Holden Commodore VB-VL: Farewell Holden

By: Glenn Torrens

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vb commodoore vb commodoore

For nearly four decades Commodore has been the badge on the bum of one of the most popular and versatile cars ever created. Glenn Torrens traces how it happened

 

Holden Commodore VB-VL

On October 26, 1978, Holden launched its new-for-the-1980s model, the Commodore. No-one knew it then, but that spring Thursday was the first day of one of the longest-running nameplates in automotive history. Over near-as dammit 39 years and four distinct generations Commodore was to be an Australian family favourite – and for more than half of Holden’s local car-making history it showed off the talents and innovation of Australian engineers.

At first, the new model shared Holden showrooms (and behind its aerodynamic flush-fit headlights, its major mechanical parts) with the HZ-series Kingswood/Premier, the family-sized, six-seater capable model that could directly trace its heritage back to the original 48-215 Holden of 1948. Commodore also sat beside the mid-sized UC Torana (sedan and hatch) and the smaller four-cylinder Gemini. All were locally built; the Kingswood and Torana were both as Aussie as cold beers, meat pies and Sund’y at the beach.

Video: Holden Commodore family tree

It’s no secret that Commodore was originally sketched-out in Germany. Holden was involved with the car’s design almost from the ground-up with Aussie engineers and stylists involved as early as late-1974, and later German and Aussie engineers worked side-by-side on prototypes. The car was designed in response to the world fuel crises of the early 1970s in which sales of large cars suffered against smaller, lighter Japanese models: The resulting Opel Rekord was to be a little larger than Torana but smaller than Kingswood.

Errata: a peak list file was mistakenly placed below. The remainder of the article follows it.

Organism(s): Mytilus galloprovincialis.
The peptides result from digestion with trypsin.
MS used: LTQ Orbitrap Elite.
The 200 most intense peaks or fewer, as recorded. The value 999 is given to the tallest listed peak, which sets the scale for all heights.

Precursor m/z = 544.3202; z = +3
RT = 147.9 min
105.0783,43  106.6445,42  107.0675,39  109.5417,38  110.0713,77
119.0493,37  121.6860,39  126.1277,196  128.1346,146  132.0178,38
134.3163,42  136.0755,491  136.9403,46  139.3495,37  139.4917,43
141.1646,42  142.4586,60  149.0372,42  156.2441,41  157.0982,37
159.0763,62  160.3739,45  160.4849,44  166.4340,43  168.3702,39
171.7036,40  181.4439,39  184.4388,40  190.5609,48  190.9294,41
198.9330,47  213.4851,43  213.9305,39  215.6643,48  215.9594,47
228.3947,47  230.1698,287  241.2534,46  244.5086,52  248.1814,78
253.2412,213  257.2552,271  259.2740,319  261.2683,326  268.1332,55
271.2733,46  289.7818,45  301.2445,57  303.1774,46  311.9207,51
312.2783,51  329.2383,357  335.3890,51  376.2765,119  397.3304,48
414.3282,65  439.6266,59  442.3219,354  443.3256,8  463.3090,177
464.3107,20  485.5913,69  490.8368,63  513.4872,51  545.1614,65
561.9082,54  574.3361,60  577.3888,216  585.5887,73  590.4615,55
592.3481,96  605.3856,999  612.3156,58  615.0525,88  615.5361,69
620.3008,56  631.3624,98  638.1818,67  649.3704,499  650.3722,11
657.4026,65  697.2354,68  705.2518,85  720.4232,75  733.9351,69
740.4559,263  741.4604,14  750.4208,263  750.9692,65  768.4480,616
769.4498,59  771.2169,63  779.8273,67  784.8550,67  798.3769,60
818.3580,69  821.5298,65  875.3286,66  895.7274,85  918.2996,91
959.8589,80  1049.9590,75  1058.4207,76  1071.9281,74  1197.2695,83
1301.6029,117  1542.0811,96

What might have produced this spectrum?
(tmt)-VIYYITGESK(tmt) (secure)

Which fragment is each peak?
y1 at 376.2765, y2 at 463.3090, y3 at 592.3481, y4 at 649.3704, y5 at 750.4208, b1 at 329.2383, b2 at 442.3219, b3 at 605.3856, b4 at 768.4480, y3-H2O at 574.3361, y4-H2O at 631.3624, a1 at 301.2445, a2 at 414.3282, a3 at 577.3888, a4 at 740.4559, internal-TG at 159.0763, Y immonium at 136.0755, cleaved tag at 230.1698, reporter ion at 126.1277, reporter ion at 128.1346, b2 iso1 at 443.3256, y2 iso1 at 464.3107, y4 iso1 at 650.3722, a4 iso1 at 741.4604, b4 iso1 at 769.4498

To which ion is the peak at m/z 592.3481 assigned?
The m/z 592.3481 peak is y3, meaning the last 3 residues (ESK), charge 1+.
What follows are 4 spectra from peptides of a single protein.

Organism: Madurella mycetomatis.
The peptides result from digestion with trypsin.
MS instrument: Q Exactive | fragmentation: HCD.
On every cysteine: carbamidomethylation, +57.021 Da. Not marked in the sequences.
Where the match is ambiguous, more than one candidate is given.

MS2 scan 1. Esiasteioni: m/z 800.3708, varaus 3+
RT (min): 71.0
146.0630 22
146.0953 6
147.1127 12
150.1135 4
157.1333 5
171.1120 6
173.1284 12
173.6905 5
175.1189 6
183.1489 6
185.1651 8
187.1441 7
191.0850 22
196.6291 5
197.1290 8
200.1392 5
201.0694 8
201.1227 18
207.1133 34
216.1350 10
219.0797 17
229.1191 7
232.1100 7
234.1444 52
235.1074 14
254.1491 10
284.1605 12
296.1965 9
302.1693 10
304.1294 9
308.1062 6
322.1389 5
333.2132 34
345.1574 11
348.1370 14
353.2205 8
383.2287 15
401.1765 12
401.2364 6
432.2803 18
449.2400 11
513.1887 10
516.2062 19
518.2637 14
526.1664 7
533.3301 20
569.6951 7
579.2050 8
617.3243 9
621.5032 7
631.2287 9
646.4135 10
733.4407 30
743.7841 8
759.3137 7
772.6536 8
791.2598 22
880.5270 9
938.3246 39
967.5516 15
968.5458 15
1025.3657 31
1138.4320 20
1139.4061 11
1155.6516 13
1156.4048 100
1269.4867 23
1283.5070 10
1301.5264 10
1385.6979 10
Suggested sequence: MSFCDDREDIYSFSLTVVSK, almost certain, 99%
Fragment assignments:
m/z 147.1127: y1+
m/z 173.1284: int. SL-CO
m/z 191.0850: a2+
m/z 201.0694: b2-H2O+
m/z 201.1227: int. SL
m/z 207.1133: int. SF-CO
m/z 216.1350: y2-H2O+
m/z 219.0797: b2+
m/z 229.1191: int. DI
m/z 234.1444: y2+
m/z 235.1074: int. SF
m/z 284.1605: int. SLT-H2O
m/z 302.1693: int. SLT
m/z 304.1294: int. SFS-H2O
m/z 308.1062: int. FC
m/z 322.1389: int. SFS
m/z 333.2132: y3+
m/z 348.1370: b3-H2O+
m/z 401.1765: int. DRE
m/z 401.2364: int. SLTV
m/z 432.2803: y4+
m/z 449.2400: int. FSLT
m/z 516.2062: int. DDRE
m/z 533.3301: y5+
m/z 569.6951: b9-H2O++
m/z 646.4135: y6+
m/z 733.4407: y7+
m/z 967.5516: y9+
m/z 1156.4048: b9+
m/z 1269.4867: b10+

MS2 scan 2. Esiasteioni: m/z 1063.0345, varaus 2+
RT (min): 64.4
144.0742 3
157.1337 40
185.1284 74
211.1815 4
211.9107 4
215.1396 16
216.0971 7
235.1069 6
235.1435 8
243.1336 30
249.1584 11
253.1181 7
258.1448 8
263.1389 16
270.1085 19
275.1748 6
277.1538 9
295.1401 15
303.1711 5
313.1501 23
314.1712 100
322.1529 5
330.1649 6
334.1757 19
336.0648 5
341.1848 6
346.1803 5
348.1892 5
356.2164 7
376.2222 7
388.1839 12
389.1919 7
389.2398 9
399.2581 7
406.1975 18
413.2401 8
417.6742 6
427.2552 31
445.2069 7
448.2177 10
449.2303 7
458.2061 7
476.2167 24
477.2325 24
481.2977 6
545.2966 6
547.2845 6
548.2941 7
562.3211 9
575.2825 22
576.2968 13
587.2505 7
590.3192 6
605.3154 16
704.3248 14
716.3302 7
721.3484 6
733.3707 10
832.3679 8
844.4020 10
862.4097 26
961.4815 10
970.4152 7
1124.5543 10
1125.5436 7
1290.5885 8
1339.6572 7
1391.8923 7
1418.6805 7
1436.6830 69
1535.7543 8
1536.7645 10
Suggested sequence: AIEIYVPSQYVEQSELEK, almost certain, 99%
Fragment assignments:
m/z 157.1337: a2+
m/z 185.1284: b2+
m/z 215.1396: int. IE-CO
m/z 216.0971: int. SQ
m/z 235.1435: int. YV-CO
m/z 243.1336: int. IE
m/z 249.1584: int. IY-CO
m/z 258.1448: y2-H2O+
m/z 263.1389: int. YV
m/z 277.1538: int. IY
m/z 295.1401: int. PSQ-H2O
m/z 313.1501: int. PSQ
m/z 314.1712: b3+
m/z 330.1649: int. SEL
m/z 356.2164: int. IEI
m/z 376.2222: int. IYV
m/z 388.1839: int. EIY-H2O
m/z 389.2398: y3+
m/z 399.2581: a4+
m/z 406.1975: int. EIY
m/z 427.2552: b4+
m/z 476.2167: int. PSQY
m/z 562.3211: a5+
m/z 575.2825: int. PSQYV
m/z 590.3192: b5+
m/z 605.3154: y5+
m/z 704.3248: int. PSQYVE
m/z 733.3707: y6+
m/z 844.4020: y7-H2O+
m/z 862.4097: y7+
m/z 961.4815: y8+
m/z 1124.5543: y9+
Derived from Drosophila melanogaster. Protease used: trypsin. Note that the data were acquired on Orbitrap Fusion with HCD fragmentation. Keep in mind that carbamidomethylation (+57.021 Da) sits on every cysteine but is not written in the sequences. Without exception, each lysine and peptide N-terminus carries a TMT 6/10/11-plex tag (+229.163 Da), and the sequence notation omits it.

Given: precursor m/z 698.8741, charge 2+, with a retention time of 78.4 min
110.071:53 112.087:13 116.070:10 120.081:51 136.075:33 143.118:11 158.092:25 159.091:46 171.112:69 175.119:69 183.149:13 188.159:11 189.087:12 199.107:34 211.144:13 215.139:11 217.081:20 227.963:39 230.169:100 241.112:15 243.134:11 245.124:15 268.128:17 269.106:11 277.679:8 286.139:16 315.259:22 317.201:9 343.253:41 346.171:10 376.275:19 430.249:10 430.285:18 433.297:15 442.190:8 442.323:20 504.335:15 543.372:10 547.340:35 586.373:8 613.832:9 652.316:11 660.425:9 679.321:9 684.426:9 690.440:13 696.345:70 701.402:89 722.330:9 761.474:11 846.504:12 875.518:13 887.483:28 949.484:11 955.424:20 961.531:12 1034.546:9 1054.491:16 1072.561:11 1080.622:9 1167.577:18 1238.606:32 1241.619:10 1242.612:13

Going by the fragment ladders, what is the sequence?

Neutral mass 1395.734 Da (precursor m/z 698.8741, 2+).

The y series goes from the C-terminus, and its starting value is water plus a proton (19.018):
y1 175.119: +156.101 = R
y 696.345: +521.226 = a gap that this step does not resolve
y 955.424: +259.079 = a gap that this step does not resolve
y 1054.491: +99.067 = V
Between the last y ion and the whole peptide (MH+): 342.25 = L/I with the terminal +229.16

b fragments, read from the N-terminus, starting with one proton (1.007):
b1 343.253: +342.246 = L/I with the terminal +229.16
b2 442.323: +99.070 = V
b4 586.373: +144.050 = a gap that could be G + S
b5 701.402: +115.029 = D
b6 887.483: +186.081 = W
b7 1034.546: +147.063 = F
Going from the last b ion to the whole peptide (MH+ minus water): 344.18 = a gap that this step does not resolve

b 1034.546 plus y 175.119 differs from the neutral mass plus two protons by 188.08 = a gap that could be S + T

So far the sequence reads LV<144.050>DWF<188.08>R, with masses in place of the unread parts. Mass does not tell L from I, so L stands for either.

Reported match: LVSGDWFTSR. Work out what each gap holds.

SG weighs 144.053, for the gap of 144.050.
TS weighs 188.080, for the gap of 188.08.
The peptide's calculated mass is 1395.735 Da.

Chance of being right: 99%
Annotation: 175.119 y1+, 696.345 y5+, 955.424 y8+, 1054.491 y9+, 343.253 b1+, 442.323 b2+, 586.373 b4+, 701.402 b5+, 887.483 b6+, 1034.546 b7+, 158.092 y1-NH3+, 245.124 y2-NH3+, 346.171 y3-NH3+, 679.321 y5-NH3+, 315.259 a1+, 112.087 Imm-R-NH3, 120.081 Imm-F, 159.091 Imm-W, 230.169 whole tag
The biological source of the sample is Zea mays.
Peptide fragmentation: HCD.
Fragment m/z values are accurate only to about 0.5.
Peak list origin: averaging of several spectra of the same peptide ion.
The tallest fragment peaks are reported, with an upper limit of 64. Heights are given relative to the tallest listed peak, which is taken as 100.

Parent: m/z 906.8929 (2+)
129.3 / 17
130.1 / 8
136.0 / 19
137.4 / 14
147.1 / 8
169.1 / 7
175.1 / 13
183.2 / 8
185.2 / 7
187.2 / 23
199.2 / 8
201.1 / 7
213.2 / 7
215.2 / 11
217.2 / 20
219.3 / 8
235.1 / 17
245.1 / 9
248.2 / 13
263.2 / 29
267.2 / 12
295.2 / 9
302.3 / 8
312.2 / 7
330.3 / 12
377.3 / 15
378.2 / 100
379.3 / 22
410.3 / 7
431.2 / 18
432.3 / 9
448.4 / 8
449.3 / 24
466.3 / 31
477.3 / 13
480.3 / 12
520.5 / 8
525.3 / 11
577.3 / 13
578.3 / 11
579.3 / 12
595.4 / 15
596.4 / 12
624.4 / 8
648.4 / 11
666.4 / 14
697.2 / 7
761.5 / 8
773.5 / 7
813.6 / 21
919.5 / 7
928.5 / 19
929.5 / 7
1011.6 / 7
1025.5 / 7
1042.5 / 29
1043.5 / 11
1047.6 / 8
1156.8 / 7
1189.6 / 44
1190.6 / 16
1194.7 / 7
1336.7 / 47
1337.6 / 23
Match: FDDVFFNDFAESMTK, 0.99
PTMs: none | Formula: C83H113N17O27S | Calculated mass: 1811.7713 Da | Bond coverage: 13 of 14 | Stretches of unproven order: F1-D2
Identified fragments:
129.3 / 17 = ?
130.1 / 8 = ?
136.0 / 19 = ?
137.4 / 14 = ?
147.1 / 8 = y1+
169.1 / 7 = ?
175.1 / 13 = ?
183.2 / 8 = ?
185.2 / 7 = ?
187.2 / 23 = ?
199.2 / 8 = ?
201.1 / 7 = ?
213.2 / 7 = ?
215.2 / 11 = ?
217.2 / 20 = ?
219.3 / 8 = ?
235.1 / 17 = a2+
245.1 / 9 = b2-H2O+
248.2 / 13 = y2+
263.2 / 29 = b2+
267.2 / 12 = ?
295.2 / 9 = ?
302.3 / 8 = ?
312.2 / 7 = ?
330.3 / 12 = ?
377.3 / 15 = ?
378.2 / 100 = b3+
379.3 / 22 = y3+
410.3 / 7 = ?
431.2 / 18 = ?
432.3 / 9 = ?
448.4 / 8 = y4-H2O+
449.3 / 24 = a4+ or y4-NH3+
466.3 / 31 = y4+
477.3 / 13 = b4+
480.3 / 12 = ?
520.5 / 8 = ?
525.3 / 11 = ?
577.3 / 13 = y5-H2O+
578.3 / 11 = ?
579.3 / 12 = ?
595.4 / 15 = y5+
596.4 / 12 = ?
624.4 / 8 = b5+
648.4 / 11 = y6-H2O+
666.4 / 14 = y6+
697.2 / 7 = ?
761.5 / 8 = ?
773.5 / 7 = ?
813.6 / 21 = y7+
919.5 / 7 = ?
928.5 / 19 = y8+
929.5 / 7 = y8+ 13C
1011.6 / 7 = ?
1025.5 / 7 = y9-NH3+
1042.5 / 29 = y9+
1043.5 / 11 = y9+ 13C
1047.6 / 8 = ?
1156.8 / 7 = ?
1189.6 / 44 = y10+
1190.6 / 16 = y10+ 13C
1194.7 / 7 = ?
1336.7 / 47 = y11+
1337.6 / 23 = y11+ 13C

For Europe, the four-cylinder Opel Rekord was available as a two-and four-door sedan and wagon; the up-market Senator sedan – with the same centre body – had a longer nose (bonnet and guards) over its six-cylinder engine, extra windows in the C pillars and a more formal boot and tail-lights. There was also a good-looking V-car hatchback, badged Monza. To specify the version for Australia – and accept Holden’s in-line six-cylinder and V8 engines – Holden chose the Senator nose on the Rekord body. Several years of development and testing (in areas like the Flinders Ranges) made sure Commodore could survive the rougher-than-Europe conditions of Australia, in an era when there was less bitumen on our roads and fewer affordable 4WD vehicles.

Tech-wise, there was a new-to-Holden strut-type front suspension (with rack and pinion steering) and fully integrated Harrison air-conditioning. All these systems took time and bucks to develop to cope with Aussie conditions. Some were never resolved: The performance of the cabin ventilation and air-con systems – important in Aussie summer heat – was restricted by the size of the bonnet and plenum chamber air intakes and its controls (and the handbrake) remained on the passenger’s side. The body was metric and the engine and driveline was imperial which meant two sets of spanners/tools were required. It doesn’t sound like a big deal, unless you’ve tried to restore one!

For the propeller-heads among us, the first Commodore introduced some new production techniques with more reliance on outside suppliers (rather than in-house Holden manufacture) for components such as the dash shells and instrument binnacles. There was some clever manufacturing technology: the interior plastics were low volatility that didn’t result in a foggy, translucent film build-up on the interior glass… a problem in Australia’s summer heat and with the increasing use of plastics during the 1970s. Betcha didn’t know that!

 

Read more:

Holden Commodore VB-VC

- Holden Commodore VH-VK

- Holden Commodore VL 

 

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